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282. Job 29:11-17, Administering Justice


11 “For when the ear heard, it called me blessed,

And when the eye saw, it gave witness of me,

12 Because I delivered the poor who cried for help,

And the orphan who had no helper.

13 The blessing of the one ready to perish came upon me,

And I made the widow’s heart sing for joy.

14 I put on righteousness, and it clothed me;

My justice was like a robe and a turban.

15 I was eyes to the blind

And feet to the lame.

16 I was a father to the needy,

And I investigated the case which I did not know.

17 I broke the jaws of the wicked

And snatched the prey from his teeth.


The basic reason why people were awed at Job or withdrew from his presence was because he seemed perfectly to be able to balance mercy and firmness in rendering judgments.  He protected and delivered vulnerable people (vv 12-16) but he didn’t give any quarter to the unrighteous (v 17). He sagely perceived that he might have been the only one standing between the poor or widow or disabled and their complete humiliation at the hands of more powerful people in an indifferent society. But he also knew that administering justice means that sometimes you have to “break the fangs” of the unrighteous, not only to show them that there is a penalty for their depredations but also to send a signal to the “unrighteous-in-training” that this kind of behavior won’t be tolerated.


Of these seven verses, one is a general one (v 11), five describe Job’s judgments on the vulnerable people in the society (vv 12-16) and one presents Job judging the unrighteous (v 17). We should note that some of the verses, especially verse 13b, seem calculated directly to rebut Eliphaz’s charge of Job’s injustice in 22:5-9. What is unintentionally amusing in this section, continuing into the next (see, especially, vv 21-22), is that the rest of the people gathering around apparently don’t say a word, either before, during or after the proceedings. As we have seen, when Job shows up they fall silent. They don’t interrupt Job when he is making judgments. Then, as verses 21-22 tells us, people didn’t speak after Job had rendered judgment. So much for developing an ancient theory of collaborative justice! This was a one-man show, the Job show, and no one else volunteered a word, before during or after the proceedings.  If I were Job, I would be a little uneasy at this, though Job remembers the silence and this time with fondness. We have no idea if this is actually representative of the deference accorded to Job but, in his great distress, it is his way both of diminishing, and probably exacerbating, his present pain.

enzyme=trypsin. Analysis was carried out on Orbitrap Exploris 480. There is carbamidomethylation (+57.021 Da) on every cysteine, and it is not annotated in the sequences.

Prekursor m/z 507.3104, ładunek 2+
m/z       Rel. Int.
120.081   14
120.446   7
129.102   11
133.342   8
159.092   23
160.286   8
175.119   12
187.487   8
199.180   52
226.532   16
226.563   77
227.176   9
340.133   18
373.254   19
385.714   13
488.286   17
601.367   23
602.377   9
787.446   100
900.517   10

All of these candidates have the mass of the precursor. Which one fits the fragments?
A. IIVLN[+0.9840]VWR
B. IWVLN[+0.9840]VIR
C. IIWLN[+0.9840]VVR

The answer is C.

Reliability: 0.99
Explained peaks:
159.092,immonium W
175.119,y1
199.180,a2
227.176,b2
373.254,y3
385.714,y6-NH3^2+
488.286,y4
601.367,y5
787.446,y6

The general statement, verse 11, doesn’t require extensive comment:


    “When the ear heard, it blessed me; when the eyes saw, they testified on my behalf.”


Some commentators have remarked that Job 29 presents an interesting study in body parts. We had steps and feet in verse 6, tongues and palates in verses 9-10, and now we have ears and eyes in verse 11. The opening two words (ears, hear) are two of the three words of Job 28:22, where death and Abaddon are described with the words: “with ears heard report.” Here we just have “ears hear” and “eyes see”—the ears and eyes of onlookers are intended. Two unexpected verbs, however, follow. The ears “blessed” (ashar, 16x), the rarer verb for “bless” (barak appears much more frequently). Then when the eyes see, they do the equivalent of blessing, but what would the appropriate verb be?  Do the eyes blink twice?  Do they stare vigorously? Eyes by themselves really can’t easily do much to show approval or disapproval, and so Job says that the eyes “bore witness/admonished/gave testimony” (ud, 44x). It isn’t a fully clear or clean concept, but it is meant to suggest that the surrounding crowd gave visible signs of approbation as Job entered the public square to do his work.